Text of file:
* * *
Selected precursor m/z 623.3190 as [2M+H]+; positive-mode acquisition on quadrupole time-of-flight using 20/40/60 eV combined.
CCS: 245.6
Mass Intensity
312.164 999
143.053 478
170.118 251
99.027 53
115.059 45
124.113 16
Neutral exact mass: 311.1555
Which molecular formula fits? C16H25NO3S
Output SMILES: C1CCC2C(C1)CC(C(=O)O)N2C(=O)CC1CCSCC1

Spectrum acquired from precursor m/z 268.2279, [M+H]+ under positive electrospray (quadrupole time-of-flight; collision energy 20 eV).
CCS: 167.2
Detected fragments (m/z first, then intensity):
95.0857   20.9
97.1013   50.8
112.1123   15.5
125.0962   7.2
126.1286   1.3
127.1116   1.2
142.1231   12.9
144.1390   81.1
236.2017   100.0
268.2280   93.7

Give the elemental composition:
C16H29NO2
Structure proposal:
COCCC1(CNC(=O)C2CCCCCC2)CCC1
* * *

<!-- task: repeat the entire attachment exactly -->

Selected precursor m/z 623.3190 as [2M+H]+; positive-mode acquisition on quadrupole time-of-flight using 20/40/60 eV combined.
CCS: 245.6
Mass Intensity
312.164 999
143.053 478
170.118 251
99.027 53
115.059 45
124.113 16
Neutral exact mass: 311.1555
Which molecular formula fits? C16H25NO3S
Output SMILES: C1CCC2C(C1)CC(C(=O)O)N2C(=O)CC1CCSCC1

Spectrum acquired from precursor m/z 268.2279, [M+H]+ under positive electrospray (quadrupole time-of-flight; collision energy 20 eV).
CCS: 167.2
Detected fragments (m/z first, then intensity):
95.0857   20.9
97.1013   50.8
112.1123   15.5
125.0962   7.2
126.1286   1.3
127.1116   1.2
142.1231   12.9
144.1390   81.1
236.2017   100.0
268.2280   93.7

Give the elemental composition:
C16H29NO2
Structure proposal:
COCCC1(CNC(=O)C2CCCCCC2)CCC1